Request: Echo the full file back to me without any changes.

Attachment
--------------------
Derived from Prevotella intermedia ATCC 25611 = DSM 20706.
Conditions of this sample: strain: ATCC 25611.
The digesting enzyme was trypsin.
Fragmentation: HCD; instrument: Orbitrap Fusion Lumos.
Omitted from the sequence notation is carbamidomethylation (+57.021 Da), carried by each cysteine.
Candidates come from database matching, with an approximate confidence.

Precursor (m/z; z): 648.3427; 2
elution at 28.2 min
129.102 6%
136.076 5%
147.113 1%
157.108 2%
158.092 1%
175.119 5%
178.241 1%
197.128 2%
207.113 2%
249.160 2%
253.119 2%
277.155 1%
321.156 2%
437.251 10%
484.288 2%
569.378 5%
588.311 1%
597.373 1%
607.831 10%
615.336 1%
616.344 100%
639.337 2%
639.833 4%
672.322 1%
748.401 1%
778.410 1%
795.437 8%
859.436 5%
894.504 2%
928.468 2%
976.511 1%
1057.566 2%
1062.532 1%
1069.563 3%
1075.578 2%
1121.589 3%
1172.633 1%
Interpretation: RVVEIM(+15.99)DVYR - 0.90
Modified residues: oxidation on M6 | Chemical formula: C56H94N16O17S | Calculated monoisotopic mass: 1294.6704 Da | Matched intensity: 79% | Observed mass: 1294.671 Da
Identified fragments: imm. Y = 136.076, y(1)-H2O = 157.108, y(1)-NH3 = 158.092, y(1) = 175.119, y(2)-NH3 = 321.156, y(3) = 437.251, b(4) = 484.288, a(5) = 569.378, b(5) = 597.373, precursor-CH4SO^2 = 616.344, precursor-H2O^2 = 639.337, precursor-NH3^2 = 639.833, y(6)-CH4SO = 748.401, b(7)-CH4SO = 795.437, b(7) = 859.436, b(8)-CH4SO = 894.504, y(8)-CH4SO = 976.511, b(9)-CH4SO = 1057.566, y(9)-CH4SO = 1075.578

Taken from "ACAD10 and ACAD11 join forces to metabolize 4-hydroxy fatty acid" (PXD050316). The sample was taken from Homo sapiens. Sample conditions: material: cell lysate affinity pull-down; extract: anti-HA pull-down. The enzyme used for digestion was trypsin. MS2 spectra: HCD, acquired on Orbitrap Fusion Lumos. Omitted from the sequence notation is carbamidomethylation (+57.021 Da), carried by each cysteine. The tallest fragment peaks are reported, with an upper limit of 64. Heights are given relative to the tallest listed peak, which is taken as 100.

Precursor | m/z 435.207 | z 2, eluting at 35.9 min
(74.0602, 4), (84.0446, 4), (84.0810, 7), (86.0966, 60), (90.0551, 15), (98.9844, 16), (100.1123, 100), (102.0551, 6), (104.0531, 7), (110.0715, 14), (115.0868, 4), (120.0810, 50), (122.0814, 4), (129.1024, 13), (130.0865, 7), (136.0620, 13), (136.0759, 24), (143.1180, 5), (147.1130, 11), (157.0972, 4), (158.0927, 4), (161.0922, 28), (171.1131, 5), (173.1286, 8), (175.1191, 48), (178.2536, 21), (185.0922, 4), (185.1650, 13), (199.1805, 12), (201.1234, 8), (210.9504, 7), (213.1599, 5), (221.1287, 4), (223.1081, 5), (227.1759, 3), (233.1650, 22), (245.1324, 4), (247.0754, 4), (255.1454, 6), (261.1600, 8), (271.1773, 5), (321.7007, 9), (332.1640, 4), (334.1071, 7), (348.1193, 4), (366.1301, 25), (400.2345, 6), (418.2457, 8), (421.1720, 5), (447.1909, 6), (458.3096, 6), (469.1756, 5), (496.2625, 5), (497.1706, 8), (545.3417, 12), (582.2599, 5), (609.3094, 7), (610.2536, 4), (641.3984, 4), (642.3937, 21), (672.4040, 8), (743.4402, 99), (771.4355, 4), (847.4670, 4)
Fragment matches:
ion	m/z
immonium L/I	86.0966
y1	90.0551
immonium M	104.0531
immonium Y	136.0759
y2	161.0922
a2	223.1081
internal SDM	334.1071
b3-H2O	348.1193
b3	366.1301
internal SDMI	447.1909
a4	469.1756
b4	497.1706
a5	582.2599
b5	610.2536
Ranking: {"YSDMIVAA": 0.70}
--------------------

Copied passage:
Derived from Prevotella intermedia ATCC 25611 = DSM 20706.
Conditions of this sample: strain: ATCC 25611.
The digesting enzyme was trypsin.
Fragmentation: HCD; instrument: Orbitrap Fusion Lumos.
Omitted from the sequence notation is carbamidomethylation (+57.021 Da), carried by each cysteine.
Candidates come from database matching, with an approximate confidence.

Precursor (m/z; z): 648.3427; 2
elution at 28.2 min
129.102 6%
136.076 5%
147.113 1%
157.108 2%
158.092 1%
175.119 5%
178.241 1%
197.128 2%
207.113 2%
249.160 2%
253.119 2%
277.155 1%
321.156 2%
437.251 10%
484.288 2%
569.378 5%
588.311 1%
597.373 1%
607.831 10%
615.336 1%
616.344 100%
639.337 2%
639.833 4%
672.322 1%
748.401 1%
778.410 1%
795.437 8%
859.436 5%
894.504 2%
928.468 2%
976.511 1%
1057.566 2%
1062.532 1%
1069.563 3%
1075.578 2%
1121.589 3%
1172.633 1%
Interpretation: RVVEIM(+15.99)DVYR - 0.90
Modified residues: oxidation on M6 | Chemical formula: C56H94N16O17S | Calculated monoisotopic mass: 1294.6704 Da | Matched intensity: 79% | Observed mass: 1294.671 Da
Identified fragments: imm. Y = 136.076, y(1)-H2O = 157.108, y(1)-NH3 = 158.092, y(1) = 175.119, y(2)-NH3 = 321.156, y(3) = 437.251, b(4) = 484.288, a(5) = 569.378, b(5) = 597.373, precursor-CH4SO^2 = 616.344, precursor-H2O^2 = 639.337, precursor-NH3^2 = 639.833, y(6)-CH4SO = 748.401, b(7)-CH4SO = 795.437, b(7) = 859.436, b(8)-CH4SO = 894.504, y(8)-CH4SO = 976.511, b(9)-CH4SO = 1057.566, y(9)-CH4SO = 1075.578

Taken from "ACAD10 and ACAD11 join forces to metabolize 4-hydroxy fatty acid" (PXD050316). The sample was taken from Homo sapiens. Sample conditions: material: cell lysate affinity pull-down; extract: anti-HA pull-down. The enzyme used for digestion was trypsin. MS2 spectra: HCD, acquired on Orbitrap Fusion Lumos. Omitted from the sequence notation is carbamidomethylation (+57.021 Da), carried by each cysteine. The tallest fragment peaks are reported, with an upper limit of 64. Heights are given relative to the tallest listed peak, which is taken as 100.

Precursor | m/z 435.207 | z 2, eluting at 35.9 min
(74.0602, 4), (84.0446, 4), (84.0810, 7), (86.0966, 60), (90.0551, 15), (98.9844, 16), (100.1123, 100), (102.0551, 6), (104.0531, 7), (110.0715, 14), (115.0868, 4), (120.0810, 50), (122.0814, 4), (129.1024, 13), (130.0865, 7), (136.0620, 13), (136.0759, 24), (143.1180, 5), (147.1130, 11), (157.0972, 4), (158.0927, 4), (161.0922, 28), (171.1131, 5), (173.1286, 8), (175.1191, 48), (178.2536, 21), (185.0922, 4), (185.1650, 13), (199.1805, 12), (201.1234, 8), (210.9504, 7), (213.1599, 5), (221.1287, 4), (223.1081, 5), (227.1759, 3), (233.1650, 22), (245.1324, 4), (247.0754, 4), (255.1454, 6), (261.1600, 8), (271.1773, 5), (321.7007, 9), (332.1640, 4), (334.1071, 7), (348.1193, 4), (366.1301, 25), (400.2345, 6), (418.2457, 8), (421.1720, 5), (447.1909, 6), (458.3096, 6), (469.1756, 5), (496.2625, 5), (497.1706, 8), (545.3417, 12), (582.2599, 5), (609.3094, 7), (610.2536, 4), (641.3984, 4), (642.3937, 21), (672.4040, 8), (743.4402, 99), (771.4355, 4), (847.4670, 4)
Fragment matches:
ion	m/z
immonium L/I	86.0966
y1	90.0551
immonium M	104.0531
immonium Y	136.0759
y2	161.0922
a2	223.1081
internal SDM	334.1071
b3-H2O	348.1193
b3	366.1301
internal SDMI	447.1909
a4	469.1756
b4	497.1706
a5	582.2599
b5	610.2536
Ranking: {"YSDMIVAA": 0.70}